The American Legion urges Congress to enact legislation that provides the VA Secretary the authority to remove any individual from the Senior Executive Service (SES) due to performance and transfer those individuals to a General Schedule (GS) position without any increased monetary benefit. [11]

The American Legion supports this section.

Section 9: Modification to Veterans Preference


Veterans’ preference is authorized by the Veterans’ Preference Act (VPA) of 1944; it only applies to federal government employment.  It provides that most veterans are to receive an extra five points (ten points for disabled veterans) in receiving and keeping federal jobs. The Veterans’ Employment Opportunity Act (VEOA) of 1998 extended certain rights and remedies to recently separated veterans.  A grateful nation created veterans’ preference to ensure fair treatment for those citizens who served this country in the Armed Forces. The following recommendations are:

Ø  Change the service requirements to receive veterans’ preference for Reservists and Guardsmen from 180 days of consecutive active-duty service to 180 days of cumulative active-duty service.

Based upon the high percentage of Reservists and Guardsmen that have honorably served as well as been deployed multiple times in the war against terror – their days of service should merit inclusion within veterans’ preference criteria for 180 days of cumulative service.

Ø  Expand those to be considered “preference eligible” to include all retired service members, including those who retire above the rank of major or its equivalent.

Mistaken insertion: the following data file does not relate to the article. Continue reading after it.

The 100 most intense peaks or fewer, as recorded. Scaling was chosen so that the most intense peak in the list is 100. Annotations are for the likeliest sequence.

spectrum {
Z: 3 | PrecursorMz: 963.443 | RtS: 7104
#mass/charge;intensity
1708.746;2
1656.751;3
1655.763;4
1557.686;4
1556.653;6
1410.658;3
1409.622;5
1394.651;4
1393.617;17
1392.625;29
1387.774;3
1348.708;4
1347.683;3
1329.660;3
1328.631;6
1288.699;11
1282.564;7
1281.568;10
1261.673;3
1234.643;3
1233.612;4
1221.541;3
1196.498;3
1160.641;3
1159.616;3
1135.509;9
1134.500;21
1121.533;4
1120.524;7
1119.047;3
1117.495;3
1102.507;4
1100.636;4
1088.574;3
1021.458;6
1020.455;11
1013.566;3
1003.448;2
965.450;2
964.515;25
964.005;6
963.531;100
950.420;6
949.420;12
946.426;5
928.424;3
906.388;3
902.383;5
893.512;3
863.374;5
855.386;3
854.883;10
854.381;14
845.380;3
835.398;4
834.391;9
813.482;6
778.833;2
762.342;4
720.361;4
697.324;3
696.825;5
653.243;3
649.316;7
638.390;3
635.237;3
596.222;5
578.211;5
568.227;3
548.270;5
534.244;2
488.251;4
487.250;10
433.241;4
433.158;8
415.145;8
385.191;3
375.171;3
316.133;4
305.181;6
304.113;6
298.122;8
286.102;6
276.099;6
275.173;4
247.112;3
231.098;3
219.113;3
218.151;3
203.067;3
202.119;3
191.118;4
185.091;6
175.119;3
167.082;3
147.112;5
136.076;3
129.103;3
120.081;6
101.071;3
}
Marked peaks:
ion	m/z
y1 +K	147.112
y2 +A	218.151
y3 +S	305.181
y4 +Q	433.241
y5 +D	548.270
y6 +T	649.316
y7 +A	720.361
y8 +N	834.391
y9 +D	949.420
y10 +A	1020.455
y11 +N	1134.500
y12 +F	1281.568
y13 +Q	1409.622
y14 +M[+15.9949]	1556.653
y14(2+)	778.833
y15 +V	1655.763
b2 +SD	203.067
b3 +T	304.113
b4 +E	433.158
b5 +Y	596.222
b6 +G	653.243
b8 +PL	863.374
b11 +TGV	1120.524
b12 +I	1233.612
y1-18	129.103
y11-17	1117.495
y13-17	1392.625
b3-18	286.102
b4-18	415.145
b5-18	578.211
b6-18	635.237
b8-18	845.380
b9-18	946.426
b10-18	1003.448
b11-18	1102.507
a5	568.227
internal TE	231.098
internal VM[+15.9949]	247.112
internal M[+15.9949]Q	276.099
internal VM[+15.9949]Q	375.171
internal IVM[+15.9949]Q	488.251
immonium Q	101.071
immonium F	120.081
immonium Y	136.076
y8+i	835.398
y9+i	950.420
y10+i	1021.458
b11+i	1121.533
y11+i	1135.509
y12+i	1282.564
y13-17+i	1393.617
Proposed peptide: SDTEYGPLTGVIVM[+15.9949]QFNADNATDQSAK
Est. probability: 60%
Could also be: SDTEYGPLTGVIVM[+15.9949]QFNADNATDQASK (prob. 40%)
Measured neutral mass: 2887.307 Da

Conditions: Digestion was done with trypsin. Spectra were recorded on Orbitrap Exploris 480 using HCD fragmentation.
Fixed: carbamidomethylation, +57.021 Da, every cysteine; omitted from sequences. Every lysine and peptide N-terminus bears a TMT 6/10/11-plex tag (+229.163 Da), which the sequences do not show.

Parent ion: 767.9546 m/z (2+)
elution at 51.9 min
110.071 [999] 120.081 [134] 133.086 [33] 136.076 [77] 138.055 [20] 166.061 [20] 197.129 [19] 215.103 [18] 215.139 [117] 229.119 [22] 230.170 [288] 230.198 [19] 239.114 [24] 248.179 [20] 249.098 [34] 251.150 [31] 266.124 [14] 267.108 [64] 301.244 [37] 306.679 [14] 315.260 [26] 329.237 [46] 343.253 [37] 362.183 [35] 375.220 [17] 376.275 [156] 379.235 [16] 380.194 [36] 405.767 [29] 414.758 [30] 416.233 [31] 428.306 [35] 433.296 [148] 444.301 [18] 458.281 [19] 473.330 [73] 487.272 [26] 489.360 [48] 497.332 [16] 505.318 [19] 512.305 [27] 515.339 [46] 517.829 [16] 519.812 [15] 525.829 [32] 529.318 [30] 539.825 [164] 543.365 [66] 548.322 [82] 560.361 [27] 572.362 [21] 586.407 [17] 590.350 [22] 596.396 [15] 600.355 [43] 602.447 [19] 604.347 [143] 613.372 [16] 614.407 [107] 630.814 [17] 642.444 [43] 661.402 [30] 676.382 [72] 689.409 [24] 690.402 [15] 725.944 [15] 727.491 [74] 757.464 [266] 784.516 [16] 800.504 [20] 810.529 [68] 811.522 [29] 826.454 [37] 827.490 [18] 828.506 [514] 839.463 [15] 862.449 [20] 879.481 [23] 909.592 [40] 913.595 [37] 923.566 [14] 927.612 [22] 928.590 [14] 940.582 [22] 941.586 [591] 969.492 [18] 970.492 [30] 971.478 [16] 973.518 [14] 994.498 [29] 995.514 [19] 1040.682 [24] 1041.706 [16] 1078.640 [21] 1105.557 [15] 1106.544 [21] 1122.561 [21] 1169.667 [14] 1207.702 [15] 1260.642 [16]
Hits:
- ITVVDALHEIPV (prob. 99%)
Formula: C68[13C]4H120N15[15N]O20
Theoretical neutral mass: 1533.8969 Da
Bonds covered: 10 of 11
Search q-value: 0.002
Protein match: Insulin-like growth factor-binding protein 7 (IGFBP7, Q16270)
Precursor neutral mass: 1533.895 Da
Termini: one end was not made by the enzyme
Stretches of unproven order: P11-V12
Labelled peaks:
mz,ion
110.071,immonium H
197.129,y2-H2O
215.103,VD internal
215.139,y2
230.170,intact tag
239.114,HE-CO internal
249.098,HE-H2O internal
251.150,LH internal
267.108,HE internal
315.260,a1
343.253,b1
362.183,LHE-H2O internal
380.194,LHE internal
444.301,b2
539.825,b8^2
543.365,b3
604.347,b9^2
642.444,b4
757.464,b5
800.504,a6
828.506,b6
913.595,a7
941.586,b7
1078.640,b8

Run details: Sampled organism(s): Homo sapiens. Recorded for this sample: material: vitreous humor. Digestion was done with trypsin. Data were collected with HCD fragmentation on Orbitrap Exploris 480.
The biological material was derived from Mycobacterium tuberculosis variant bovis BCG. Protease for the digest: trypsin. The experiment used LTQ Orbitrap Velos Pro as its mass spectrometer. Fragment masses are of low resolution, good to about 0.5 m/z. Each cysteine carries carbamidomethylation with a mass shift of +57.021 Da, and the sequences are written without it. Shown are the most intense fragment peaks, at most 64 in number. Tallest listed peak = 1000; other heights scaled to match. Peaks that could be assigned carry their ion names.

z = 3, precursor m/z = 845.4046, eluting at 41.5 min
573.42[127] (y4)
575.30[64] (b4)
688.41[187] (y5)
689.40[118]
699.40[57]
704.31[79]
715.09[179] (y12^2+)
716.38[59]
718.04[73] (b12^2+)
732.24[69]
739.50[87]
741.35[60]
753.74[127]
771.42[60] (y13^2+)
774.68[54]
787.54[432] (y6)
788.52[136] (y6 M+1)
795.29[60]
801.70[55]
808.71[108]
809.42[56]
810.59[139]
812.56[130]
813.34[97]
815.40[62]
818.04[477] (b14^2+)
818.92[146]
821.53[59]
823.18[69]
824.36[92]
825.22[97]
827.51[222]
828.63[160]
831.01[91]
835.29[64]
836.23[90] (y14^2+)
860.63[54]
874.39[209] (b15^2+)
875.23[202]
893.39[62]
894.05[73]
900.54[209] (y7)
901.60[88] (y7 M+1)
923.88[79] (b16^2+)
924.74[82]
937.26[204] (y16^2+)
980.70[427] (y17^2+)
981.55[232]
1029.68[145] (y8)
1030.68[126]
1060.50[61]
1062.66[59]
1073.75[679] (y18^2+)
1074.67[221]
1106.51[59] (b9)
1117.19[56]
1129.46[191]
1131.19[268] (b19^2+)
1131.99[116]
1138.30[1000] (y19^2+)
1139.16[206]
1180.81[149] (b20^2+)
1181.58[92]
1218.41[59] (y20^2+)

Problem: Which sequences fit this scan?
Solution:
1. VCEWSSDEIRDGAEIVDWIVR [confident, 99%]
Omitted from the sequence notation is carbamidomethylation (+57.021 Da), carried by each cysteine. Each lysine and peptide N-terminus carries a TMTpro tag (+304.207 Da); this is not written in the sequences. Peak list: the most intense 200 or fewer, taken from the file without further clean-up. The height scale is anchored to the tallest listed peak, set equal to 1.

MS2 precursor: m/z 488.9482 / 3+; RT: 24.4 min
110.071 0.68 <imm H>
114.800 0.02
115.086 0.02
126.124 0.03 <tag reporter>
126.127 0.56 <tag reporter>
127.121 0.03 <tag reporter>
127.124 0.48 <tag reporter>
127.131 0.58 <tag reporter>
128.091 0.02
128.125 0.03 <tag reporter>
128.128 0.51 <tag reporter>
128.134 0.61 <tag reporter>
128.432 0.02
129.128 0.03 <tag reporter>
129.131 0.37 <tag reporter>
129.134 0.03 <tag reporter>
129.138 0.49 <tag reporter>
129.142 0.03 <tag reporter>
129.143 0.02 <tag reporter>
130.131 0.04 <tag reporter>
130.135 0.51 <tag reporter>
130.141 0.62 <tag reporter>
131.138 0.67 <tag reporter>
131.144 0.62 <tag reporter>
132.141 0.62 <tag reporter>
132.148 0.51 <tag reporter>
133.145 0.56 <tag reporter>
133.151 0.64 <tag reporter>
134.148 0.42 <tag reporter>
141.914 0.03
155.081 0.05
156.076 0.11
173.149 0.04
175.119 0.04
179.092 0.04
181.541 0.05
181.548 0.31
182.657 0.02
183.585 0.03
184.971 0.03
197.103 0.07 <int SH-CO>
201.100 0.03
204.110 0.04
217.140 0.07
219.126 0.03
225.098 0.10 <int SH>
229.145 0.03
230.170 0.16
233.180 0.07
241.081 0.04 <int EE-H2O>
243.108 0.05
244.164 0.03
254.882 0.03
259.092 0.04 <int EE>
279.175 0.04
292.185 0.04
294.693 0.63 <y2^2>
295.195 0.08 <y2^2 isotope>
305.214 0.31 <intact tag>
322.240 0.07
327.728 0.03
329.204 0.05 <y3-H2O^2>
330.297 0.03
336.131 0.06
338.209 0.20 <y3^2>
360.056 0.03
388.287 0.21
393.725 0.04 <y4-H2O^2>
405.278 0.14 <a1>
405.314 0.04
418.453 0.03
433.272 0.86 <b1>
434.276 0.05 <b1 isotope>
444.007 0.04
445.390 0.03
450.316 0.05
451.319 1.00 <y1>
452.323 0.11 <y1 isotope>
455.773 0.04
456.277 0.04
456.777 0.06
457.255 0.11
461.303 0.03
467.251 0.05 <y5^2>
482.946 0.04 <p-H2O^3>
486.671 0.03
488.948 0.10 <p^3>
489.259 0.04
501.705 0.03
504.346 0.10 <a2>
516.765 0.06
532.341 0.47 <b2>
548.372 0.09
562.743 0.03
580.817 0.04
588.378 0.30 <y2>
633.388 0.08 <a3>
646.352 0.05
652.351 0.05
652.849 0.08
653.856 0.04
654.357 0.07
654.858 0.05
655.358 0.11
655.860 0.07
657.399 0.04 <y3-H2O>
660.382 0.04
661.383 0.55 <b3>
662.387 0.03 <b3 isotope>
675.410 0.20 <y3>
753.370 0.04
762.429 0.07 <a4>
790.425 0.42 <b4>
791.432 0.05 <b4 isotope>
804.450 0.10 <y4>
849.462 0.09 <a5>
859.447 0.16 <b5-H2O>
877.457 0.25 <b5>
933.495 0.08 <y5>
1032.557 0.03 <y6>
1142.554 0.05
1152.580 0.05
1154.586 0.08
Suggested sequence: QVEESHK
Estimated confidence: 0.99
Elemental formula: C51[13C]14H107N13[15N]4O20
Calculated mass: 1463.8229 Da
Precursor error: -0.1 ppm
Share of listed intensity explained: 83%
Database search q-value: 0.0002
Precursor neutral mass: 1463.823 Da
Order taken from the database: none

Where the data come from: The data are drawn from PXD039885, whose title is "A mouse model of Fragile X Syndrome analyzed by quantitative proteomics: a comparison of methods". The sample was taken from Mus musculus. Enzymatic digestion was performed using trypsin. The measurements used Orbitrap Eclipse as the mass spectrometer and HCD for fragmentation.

In addition, approximately 250,000 service members leave the Armed Forces every year, of which 6.4 percent are Officers O-4 and above (6.4 percent equates to roughly 16,000 Officers O-4 and above). America shouldn’t overlook the minority of high ranking officers who are ready to start a second career in public service.  The lessons learned in the Armed Forces allow these individuals to provide a quality level of professionalism, expertise and patriotism within the structure of a federal agency who’s seeking that kind of talent.

Ø  Expand veterans’ preference to also apply to hiring individuals for the Senior Executive Service at VA.

The attributes that define a veteran employee, which include a strong work ethic, adaptability, organizational skills, team player, self-confidence, preparedness – are all things a leader needs to have in abundance. It only seems fitting that veterans applying for a Senior Executive Service position would receive veterans’ preference.    

Lastly, veterans’ preference should play a large role in employing veterans and their spouses. Federal agencies need to make sure that their Human Resource personnel are properly trained to effectively implement veterans’ preference. The federal government has scores of employment opportunities that educated, well-trained, and motivated veterans can fill given a fair and equitable chance to compete. Working together, all federal agencies should identify those vocational fields, especially those with high turnover rates, for transitioning veterans who are trying to continue their service within the federal government. 

The American Legion restates its commitment to ensure that veteran preference is consistently and accurately applied in federal civilian recruitment, application, and hiring[12].

The American Legion supports this section.

Section 10: Reemployment of Former Employees

This section would allow the Secretary to noncompetitively reappoint a qualified former employee to any position within the VA as long as the position is not more than one grade higher than what they received in their former position and as long as if they employee left VA voluntarily within the prior two years and has kept all licensures and credentials up to date.  

The American Legion currently has no position on Section 10.